On Tuesday, June 19, Washington D.C. residents will vote on Initiative 77 which would end the tipping system as we know it – costing wait staff and bartenders income, and killing jobs and businesses.

Known as the tipped wage, wage tip credit, or sub-minimum wage, this system allows service workers to be paid less than the minimum wage while they earn tips. These workers often earn far more than the minimum wage. But they are at least guaranteed to earn the regular minimum wage if their income falls short after tips.

So why push a drastic 200 percent increase in the wage? Why destroy a system that has worked for ages?

The campaign against the system is built on demagoguery, and ignorance. It’s driven by the absurdly-named Restaurant Opportunities Center, and it has spread not through merit, but political power and deceiving spin. It benefits unions, and destroys a restaurant industry they don’t like.

As the Employment Policies Institute’s Michael Saltsman writes in the Wall Street Journal: “The group views the elimination of the tipped wage in Washington and elsewhere as a first step “in getting to no tips.” As Diana Ramirez, director of ROC-DC, explained, “You can’t do payroll deductions”—that is, unions can’t dip into cash pay to collect dues.”

Attacking the tip credit is so radical that many Democrat politicians oppose it. In the District of Columbia, that includes Mayor Bowser and most of the City Council.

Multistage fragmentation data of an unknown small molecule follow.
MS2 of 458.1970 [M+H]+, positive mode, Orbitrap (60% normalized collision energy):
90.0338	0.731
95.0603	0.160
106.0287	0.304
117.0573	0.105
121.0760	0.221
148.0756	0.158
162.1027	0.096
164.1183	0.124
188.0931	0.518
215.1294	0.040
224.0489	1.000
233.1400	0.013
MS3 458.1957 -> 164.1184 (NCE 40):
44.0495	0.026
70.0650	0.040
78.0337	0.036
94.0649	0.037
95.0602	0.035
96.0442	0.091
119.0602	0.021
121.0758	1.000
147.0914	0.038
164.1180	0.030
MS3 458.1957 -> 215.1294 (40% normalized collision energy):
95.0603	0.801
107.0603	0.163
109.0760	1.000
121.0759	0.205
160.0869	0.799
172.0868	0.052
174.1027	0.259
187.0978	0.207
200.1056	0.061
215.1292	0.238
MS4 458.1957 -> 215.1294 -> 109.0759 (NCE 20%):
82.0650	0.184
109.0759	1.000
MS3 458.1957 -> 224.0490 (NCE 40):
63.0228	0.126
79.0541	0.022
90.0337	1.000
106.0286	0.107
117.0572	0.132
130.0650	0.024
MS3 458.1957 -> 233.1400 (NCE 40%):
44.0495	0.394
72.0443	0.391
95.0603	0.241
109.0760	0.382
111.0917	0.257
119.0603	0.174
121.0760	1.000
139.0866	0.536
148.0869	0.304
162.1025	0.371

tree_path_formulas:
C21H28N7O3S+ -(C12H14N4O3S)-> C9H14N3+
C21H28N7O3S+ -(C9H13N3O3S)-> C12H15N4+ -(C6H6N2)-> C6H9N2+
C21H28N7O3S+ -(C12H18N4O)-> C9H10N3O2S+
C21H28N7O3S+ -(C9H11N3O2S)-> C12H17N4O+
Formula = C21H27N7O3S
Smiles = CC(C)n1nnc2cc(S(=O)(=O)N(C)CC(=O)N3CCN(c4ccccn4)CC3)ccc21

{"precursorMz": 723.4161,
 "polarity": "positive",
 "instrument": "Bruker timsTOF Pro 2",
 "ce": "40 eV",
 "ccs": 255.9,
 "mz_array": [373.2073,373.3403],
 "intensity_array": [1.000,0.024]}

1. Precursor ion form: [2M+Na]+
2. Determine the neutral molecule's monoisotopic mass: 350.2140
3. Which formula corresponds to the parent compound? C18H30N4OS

However, ending the tipped wage is part of the Democratic Party platform. Governor Cuomo in New York has pushed the state labor department to consider ending the tip credit, and Senator Bernie Sanders backs a popular bill in Congress that would drastically boost the wage.

The party, and these politicians, have chosen the unions’ political apparatus over protecting American workers.

Servers hate the prospect of the tip system being ruined.

In the District of Columbia, servers have participated in the Save Our Tips campaign. In Upstate New York, one restaurant worker started a Facebook campaign that organically grew to 20,000 people. At hearings across the state, servers showed up en masse to protest ending the credit.

In Maine, where the tip credit was done away with, uproar from restaurant servers caused the state legislature to reverse their decision in less than a year.

The Maine situation also proved concerns over wages going down were very true. Servers lost money in reality. Businesses will also close as they struggle to afford the additional labor costs heaped on them.

Tuesday, D.C. voters will decide the fate of the latest battle over tips, but the war will continue across the country.